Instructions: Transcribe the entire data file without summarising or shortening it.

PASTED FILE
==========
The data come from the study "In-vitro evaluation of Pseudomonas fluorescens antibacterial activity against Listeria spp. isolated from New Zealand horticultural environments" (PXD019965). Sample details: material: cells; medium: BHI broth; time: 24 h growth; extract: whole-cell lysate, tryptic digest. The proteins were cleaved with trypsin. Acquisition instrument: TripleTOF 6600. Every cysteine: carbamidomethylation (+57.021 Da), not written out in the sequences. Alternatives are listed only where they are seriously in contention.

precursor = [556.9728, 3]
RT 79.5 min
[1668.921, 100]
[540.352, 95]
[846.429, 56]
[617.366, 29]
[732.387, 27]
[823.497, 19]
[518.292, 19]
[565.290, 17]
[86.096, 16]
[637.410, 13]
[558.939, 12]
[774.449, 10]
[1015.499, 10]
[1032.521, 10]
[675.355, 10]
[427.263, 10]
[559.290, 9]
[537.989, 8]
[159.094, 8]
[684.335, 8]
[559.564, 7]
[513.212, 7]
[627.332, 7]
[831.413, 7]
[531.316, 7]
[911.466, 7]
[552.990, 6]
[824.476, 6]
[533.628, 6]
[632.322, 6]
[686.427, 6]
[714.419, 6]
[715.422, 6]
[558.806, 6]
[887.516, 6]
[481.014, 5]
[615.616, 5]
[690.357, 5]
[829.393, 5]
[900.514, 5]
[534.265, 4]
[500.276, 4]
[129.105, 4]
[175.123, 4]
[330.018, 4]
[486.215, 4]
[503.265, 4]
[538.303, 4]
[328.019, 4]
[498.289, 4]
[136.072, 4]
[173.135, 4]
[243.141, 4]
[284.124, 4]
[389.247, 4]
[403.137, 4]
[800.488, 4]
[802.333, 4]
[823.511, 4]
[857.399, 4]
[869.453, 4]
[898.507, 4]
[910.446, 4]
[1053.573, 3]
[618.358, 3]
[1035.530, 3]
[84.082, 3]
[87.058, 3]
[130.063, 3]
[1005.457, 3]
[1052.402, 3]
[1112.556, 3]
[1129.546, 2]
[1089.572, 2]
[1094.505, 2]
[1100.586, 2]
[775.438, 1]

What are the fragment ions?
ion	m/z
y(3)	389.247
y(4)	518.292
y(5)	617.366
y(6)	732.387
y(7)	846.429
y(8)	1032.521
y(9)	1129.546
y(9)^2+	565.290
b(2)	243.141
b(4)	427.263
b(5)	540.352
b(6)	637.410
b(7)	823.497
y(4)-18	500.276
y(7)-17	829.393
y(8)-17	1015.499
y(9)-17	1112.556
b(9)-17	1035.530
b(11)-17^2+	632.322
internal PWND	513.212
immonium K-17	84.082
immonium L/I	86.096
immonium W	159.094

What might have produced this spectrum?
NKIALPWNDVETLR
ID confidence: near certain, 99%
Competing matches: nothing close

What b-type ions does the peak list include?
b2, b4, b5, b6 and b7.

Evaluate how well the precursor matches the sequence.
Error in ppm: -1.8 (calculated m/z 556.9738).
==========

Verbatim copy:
The data come from the study "In-vitro evaluation of Pseudomonas fluorescens antibacterial activity against Listeria spp. isolated from New Zealand horticultural environments" (PXD019965). Sample details: material: cells; medium: BHI broth; time: 24 h growth; extract: whole-cell lysate, tryptic digest. The proteins were cleaved with trypsin. Acquisition instrument: TripleTOF 6600. Every cysteine: carbamidomethylation (+57.021 Da), not written out in the sequences. Alternatives are listed only where they are seriously in contention.

precursor = [556.9728, 3]
RT 79.5 min
[1668.921, 100]
[540.352, 95]
[846.429, 56]
[617.366, 29]
[732.387, 27]
[823.497, 19]
[518.292, 19]
[565.290, 17]
[86.096, 16]
[637.410, 13]
[558.939, 12]
[774.449, 10]
[1015.499, 10]
[1032.521, 10]
[675.355, 10]
[427.263, 10]
[559.290, 9]
[537.989, 8]
[159.094, 8]
[684.335, 8]
[559.564, 7]
[513.212, 7]
[627.332, 7]
[831.413, 7]
[531.316, 7]
[911.466, 7]
[552.990, 6]
[824.476, 6]
[533.628, 6]
[632.322, 6]
[686.427, 6]
[714.419, 6]
[715.422, 6]
[558.806, 6]
[887.516, 6]
[481.014, 5]
[615.616, 5]
[690.357, 5]
[829.393, 5]
[900.514, 5]
[534.265, 4]
[500.276, 4]
[129.105, 4]
[175.123, 4]
[330.018, 4]
[486.215, 4]
[503.265, 4]
[538.303, 4]
[328.019, 4]
[498.289, 4]
[136.072, 4]
[173.135, 4]
[243.141, 4]
[284.124, 4]
[389.247, 4]
[403.137, 4]
[800.488, 4]
[802.333, 4]
[823.511, 4]
[857.399, 4]
[869.453, 4]
[898.507, 4]
[910.446, 4]
[1053.573, 3]
[618.358, 3]
[1035.530, 3]
[84.082, 3]
[87.058, 3]
[130.063, 3]
[1005.457, 3]
[1052.402, 3]
[1112.556, 3]
[1129.546, 2]
[1089.572, 2]
[1094.505, 2]
[1100.586, 2]
[775.438, 1]

What are the fragment ions?
ion	m/z
y(3)	389.247
y(4)	518.292
y(5)	617.366
y(6)	732.387
y(7)	846.429
y(8)	1032.521
y(9)	1129.546
y(9)^2+	565.290
b(2)	243.141
b(4)	427.263
b(5)	540.352
b(6)	637.410
b(7)	823.497
y(4)-18	500.276
y(7)-17	829.393
y(8)-17	1015.499
y(9)-17	1112.556
b(9)-17	1035.530
b(11)-17^2+	632.322
internal PWND	513.212
immonium K-17	84.082
immonium L/I	86.096
immonium W	159.094

What might have produced this spectrum?
NKIALPWNDVETLR
ID confidence: near certain, 99%
Competing matches: nothing close

What b-type ions does the peak list include?
b2, b4, b5, b6 and b7.

Evaluate how well the precursor matches the sequence.
Error in ppm: -1.8 (calculated m/z 556.9738).